March 17th - March 23rd, 2006
270 Greenwich Construction Underway
Sunday, March 19th: Construction has begun on 270 Greenwich, a self-contained community comprised of condos, rental apartments, a grocery store, bank, gym, book store, and a "forest" with 101 Austrian pines, designed by Skidmore, Owings & Merrill - the firm that designed the Time Warner Center, the New York Times reported. The condos will come replete with deep, 18-foot-high terraces and range in price from $1.2 to $13 million. For more on this story, click here.
Cold War Cache Found in the Brooklyn Bridge
Tuesday, March 21st: Yet another historical discovery was recently made in Lower Manhattan, this time at the foot of the Brooklyn Bridge where a cache of Cold War era supplies was discovered during a routine structural inspection, the New York Times reported. The vault, near the East River shoreline of Lower Manhattan, housed medical supplies, paper blankets, water drums that could be reused as commodes, medicine, and approximately 352,000 calorie-packed crackers sealed in watertight metal canisters, the paper continued.
For now, the New York City Department of Transportation has secured the site and will determine what to do with the supplies, with the exception of the drugs, which will be handled by the New York City Department of Health and Mental Hygiene, the Times reported. Three city officials toured the room, which a number of historians are calling an exceptional find, the paper continued. Columbia University historian TK told the Times; "What surprises me is that we have all these little nooks -- that in this huge city with people crawling everywhere, we can find rooms still filled with stuff, 50 years after the fact."
Stubs of Steel Beams Preserved for WTC Memorial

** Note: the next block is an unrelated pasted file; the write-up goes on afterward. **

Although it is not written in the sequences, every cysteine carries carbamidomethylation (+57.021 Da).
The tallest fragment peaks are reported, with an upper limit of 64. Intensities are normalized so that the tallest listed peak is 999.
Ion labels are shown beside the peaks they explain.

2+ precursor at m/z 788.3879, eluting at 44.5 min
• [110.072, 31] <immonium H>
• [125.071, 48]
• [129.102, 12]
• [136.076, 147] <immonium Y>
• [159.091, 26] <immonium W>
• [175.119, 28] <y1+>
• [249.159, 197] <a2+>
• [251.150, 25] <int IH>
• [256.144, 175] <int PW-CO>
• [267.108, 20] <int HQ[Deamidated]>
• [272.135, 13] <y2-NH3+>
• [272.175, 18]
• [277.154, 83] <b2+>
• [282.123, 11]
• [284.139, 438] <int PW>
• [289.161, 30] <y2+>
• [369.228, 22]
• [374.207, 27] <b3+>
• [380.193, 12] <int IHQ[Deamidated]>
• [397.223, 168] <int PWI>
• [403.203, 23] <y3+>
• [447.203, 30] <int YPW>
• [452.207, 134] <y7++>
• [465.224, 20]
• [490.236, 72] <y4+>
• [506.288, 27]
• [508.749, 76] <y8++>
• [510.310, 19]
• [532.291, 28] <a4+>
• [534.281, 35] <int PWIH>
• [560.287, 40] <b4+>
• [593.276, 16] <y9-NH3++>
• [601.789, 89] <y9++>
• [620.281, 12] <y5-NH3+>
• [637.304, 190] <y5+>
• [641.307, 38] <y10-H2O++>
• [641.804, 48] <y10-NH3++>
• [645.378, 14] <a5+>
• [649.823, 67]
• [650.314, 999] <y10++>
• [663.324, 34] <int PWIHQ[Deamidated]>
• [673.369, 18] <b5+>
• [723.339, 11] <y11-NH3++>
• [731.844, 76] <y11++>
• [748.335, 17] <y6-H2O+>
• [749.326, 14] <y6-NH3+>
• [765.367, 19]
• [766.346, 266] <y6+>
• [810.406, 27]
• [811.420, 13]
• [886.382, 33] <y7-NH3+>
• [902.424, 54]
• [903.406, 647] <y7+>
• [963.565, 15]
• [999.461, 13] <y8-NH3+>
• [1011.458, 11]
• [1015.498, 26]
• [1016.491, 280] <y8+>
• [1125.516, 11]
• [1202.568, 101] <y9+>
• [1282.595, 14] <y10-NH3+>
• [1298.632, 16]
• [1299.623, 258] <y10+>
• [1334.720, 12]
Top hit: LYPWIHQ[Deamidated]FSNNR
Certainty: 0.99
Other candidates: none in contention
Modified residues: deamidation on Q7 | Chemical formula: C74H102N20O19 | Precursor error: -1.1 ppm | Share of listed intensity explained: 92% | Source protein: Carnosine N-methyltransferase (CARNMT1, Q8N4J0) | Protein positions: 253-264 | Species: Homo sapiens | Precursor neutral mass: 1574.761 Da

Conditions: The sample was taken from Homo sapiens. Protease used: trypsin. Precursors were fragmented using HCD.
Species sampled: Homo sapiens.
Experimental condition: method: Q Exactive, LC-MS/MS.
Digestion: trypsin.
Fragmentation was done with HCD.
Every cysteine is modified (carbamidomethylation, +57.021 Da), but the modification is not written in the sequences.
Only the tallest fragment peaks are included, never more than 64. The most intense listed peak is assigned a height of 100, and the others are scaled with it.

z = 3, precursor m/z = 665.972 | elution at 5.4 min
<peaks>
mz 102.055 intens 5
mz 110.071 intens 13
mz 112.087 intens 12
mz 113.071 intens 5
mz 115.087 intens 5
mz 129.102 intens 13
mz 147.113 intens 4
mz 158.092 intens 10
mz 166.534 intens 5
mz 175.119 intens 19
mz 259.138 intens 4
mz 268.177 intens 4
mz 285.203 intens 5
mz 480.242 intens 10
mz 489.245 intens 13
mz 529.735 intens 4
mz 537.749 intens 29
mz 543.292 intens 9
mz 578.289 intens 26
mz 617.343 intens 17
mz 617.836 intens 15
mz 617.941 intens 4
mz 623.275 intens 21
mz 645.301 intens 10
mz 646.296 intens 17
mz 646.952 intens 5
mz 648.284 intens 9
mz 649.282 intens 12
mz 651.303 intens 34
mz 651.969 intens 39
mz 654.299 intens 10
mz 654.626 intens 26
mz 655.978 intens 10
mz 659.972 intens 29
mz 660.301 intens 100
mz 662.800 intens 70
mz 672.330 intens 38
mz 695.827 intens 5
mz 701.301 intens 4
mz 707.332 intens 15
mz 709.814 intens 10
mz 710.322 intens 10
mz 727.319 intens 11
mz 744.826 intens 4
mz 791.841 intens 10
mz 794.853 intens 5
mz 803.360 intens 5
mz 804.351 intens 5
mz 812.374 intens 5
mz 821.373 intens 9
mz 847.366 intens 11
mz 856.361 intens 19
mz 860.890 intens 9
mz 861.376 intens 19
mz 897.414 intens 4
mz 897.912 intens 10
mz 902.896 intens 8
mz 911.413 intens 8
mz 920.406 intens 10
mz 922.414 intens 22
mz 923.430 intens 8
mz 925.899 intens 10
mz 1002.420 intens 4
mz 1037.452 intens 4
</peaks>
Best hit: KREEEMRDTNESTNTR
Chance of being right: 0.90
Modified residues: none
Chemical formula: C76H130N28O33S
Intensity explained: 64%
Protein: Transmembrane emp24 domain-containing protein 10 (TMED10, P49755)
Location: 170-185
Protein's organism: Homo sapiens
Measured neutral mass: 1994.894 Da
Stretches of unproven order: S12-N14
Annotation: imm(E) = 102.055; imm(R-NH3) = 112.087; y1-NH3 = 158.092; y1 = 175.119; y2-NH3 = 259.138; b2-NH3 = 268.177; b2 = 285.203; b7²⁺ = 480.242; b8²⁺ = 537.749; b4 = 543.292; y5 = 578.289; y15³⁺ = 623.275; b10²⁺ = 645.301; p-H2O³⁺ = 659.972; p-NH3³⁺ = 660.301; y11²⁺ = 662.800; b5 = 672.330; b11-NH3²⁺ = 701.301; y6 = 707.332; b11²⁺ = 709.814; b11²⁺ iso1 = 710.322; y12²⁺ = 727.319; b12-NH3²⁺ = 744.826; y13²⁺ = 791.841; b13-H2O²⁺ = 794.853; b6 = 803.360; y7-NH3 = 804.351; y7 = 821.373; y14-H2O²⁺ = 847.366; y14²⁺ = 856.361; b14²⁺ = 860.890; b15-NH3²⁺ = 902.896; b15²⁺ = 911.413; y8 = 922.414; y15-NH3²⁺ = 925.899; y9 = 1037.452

Wednesday, March 22nd: The thick steel columns that once held the twin towers aloft and were then cut down as quickly as possible to allow rescue workers access in their search for survivors are now being preserved and will be visible and accessible from the WTC Memorial, the New York Times reported. The Lower Manhattan Development Corporation (LMDC) is creating temporary egg-crate-style enclosures made from wood, gravel, and rubber to protect what remains of these columns, the paper added.
According to the Times, workers are covering the column remnants with a rubber membrane, on top of which is laid a wood frame which is filled with gravel and covered with another rubber membrane, after which a final layer of plywood is placed on top of the enclosure. William H. Goldstein, executive vice president for construction of the WTC Memorial Foundation, told the paper, "We are taking care. This is more than traffic cones." Some relatives of 9/11 victims do not think the preservation taking place is enough and are suing in the State Supreme Court to halt construction until other designs are considered, the Times added.
WTC Site Talks Resume Between Silverstein and Port Authority
Thursday, March 23rd: Amidst reports of a stalemate, ground zero developer Larry Silverstein and the Port Authority of New York and New Jersey have resumed negotiations over the planned development of the World Trade Center site, Newsday, the Daily News, and the New York Sun reported. Little progress was reported in the past week of negotiations, with all three papers announcing no progress had been made at the bargaining table. But on Wednesday, Governor George Pataki asked both parties to act in "good faith," and his plea appears to have had some effect. Formal face-to-face discussions have resumed, the Sun reported, and at this point, the two parties have essentially agreed that Silverstein will retain three office towers and the Port Authority will take over the construction of the Freedom Tower and a second tower, the Daily News added.
According to Newsday, the Port Authority presented Silverstein with a proposal on Wednesday and Port Authority spokesman John McCarthy announced, "Our interest is to expedite the rebuilding, and create a definite timeline that also ensures long-term financial viability at the site." Silverstein announced, "It's time to roll up our sleeves and get to work. I believe that failure is not an option, and I hope everyone at the Port Authority agrees," Newsday reported. Questioned on the issue, Mayor Michael Bloomberg added, "In the end these guys will all come to an agreement. There's a lot of money involved. There's a lot of political and public pressure involved, and I think they all want to do what's right," the paper reported.